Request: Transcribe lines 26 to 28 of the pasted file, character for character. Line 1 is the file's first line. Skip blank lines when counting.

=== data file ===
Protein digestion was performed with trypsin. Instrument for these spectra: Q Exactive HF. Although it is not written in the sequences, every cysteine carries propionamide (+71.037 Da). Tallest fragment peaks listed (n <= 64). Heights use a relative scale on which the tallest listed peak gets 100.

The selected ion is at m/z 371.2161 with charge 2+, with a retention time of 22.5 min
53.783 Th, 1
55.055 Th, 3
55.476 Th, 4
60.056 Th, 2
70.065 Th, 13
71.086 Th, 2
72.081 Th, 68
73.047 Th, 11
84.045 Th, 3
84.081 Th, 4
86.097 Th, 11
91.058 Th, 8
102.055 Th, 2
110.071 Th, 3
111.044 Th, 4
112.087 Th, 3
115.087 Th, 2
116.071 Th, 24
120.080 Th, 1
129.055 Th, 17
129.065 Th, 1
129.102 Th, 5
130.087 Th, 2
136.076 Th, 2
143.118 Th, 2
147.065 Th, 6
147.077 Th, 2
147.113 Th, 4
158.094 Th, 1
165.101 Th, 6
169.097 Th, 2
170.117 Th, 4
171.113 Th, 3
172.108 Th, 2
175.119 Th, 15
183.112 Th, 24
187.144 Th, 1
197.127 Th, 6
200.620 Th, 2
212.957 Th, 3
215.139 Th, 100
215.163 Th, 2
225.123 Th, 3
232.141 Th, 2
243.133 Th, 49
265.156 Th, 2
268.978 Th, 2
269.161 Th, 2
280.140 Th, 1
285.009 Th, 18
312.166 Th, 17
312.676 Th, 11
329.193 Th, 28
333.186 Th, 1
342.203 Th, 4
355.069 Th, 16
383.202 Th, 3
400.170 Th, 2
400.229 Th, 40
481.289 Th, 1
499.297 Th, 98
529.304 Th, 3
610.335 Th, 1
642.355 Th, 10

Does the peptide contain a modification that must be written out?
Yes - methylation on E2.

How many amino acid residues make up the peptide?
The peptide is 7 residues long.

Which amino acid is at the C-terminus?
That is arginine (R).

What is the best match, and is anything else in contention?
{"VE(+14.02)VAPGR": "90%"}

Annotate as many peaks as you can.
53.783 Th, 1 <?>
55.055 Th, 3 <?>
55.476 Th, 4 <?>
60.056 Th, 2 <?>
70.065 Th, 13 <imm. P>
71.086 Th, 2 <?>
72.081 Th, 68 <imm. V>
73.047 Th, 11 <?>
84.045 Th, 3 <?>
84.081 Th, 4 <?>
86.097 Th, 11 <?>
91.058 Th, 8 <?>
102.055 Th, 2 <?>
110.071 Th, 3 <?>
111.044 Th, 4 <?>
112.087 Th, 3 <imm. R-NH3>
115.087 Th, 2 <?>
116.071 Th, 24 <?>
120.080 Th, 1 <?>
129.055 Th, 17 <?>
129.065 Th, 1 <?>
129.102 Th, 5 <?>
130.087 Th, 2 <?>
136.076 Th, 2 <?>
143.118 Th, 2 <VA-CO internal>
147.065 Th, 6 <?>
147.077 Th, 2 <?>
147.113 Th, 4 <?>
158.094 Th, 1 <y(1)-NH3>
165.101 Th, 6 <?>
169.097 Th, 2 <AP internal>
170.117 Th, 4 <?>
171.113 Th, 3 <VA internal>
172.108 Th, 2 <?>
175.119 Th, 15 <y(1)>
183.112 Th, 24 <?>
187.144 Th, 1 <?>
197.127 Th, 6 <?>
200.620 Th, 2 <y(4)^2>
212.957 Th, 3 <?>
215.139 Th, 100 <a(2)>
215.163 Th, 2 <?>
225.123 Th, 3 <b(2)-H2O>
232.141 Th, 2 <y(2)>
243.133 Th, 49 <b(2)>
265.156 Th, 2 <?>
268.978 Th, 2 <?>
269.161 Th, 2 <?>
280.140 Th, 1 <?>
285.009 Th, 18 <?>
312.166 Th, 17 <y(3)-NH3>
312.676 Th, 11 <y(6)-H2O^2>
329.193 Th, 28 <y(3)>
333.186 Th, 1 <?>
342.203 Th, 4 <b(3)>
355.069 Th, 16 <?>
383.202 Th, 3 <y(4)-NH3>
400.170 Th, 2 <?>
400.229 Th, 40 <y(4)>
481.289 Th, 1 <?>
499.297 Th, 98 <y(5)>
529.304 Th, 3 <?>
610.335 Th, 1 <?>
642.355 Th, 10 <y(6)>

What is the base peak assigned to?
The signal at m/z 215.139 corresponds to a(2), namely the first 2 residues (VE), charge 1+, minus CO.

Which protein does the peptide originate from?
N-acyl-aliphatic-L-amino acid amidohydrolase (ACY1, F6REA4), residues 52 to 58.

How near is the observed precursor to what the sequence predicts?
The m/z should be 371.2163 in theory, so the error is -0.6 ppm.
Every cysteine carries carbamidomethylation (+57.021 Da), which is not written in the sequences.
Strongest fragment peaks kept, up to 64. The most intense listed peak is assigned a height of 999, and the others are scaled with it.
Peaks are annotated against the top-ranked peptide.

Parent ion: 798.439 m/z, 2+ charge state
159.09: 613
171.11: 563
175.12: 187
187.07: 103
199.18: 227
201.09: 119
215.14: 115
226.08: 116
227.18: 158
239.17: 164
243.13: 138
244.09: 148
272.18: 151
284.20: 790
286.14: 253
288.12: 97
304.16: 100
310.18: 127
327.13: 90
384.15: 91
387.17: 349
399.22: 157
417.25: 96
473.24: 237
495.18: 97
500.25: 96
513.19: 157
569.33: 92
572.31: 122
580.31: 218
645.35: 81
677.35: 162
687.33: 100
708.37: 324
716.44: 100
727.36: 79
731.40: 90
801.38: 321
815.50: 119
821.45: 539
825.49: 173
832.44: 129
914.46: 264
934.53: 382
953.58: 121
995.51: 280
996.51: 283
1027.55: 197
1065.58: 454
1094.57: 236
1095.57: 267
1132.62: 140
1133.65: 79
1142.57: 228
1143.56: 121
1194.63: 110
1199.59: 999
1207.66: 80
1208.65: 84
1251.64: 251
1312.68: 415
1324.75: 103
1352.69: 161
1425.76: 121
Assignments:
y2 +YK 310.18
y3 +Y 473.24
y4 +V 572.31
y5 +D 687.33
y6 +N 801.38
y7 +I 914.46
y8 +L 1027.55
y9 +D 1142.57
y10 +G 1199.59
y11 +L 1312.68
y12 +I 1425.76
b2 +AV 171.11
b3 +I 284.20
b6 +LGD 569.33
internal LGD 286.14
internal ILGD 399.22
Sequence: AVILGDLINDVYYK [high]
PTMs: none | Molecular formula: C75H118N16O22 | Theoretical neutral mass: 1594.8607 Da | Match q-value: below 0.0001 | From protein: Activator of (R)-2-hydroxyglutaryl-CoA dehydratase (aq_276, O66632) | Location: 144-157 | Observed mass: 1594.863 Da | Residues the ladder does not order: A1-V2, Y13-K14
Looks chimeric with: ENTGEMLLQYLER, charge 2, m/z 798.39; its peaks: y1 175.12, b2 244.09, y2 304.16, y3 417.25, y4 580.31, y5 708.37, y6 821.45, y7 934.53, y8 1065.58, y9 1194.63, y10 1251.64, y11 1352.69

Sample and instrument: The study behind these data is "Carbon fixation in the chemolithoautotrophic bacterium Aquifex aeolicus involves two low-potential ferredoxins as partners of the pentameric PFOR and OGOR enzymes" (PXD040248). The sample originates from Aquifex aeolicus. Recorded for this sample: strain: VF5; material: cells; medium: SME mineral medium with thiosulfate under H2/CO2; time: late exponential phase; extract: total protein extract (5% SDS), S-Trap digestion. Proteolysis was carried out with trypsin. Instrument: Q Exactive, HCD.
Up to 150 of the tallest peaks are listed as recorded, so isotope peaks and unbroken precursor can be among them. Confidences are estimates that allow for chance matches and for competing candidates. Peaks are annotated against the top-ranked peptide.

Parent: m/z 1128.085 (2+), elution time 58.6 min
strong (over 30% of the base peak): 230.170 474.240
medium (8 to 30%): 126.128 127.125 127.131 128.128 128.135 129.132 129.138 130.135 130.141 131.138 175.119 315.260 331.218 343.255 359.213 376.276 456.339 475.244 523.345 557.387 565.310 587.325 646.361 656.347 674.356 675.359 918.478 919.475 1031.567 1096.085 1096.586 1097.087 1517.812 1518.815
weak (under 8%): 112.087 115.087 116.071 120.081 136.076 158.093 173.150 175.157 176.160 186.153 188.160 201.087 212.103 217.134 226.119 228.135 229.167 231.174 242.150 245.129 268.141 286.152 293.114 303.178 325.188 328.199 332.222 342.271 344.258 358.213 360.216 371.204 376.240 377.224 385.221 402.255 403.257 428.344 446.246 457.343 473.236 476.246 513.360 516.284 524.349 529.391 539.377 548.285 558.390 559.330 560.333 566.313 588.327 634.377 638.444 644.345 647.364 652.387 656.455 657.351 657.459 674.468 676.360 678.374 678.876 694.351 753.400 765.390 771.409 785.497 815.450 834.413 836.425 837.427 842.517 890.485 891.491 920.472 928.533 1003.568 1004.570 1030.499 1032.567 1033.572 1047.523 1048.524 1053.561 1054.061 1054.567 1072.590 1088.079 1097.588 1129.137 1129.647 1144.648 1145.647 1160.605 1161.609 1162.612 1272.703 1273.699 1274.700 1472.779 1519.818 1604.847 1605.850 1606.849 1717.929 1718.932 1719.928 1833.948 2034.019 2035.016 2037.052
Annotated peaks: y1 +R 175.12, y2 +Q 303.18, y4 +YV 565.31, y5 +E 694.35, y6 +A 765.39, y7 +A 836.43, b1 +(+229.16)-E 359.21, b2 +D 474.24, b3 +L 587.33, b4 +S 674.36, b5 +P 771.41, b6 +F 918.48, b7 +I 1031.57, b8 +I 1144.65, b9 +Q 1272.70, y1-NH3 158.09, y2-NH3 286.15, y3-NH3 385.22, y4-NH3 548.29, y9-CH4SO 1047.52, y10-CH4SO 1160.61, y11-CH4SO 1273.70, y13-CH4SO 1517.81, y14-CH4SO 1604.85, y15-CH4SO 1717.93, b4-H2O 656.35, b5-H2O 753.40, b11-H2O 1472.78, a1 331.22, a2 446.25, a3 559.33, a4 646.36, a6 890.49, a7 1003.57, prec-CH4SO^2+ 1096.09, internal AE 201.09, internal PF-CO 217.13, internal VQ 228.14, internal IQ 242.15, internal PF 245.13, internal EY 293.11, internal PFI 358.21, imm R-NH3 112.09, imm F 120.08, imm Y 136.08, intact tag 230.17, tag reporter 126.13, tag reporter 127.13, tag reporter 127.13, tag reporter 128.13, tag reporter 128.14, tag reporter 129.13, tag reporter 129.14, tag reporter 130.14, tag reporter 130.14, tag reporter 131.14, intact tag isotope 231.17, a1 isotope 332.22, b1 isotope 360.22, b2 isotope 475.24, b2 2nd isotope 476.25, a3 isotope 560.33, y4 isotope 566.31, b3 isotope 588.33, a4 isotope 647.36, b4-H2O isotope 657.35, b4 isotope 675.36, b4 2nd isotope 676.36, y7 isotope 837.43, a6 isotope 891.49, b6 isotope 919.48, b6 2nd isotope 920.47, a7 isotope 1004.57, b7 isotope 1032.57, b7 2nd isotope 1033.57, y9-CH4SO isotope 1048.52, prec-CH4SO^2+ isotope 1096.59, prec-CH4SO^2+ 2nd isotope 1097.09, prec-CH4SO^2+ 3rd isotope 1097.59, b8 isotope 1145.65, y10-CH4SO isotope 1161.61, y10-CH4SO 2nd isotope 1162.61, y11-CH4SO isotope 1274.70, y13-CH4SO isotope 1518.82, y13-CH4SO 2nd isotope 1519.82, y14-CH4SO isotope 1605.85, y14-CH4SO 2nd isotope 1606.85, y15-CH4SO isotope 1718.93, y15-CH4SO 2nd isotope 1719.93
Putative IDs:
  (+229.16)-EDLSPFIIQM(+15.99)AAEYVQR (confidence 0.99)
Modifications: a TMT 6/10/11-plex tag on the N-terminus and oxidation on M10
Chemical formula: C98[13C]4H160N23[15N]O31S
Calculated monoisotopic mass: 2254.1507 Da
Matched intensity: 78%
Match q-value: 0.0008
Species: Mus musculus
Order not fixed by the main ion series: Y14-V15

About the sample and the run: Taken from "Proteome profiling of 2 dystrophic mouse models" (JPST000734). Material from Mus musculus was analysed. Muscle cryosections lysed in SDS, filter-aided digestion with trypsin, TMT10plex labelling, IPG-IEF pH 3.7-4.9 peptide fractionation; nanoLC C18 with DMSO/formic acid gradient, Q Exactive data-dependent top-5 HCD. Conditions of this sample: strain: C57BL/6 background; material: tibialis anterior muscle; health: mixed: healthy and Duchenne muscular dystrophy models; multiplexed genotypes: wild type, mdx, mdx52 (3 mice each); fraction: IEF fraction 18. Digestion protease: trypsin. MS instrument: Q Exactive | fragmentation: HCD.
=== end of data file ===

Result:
136.076 Th, 2
143.118 Th, 2
147.065 Th, 6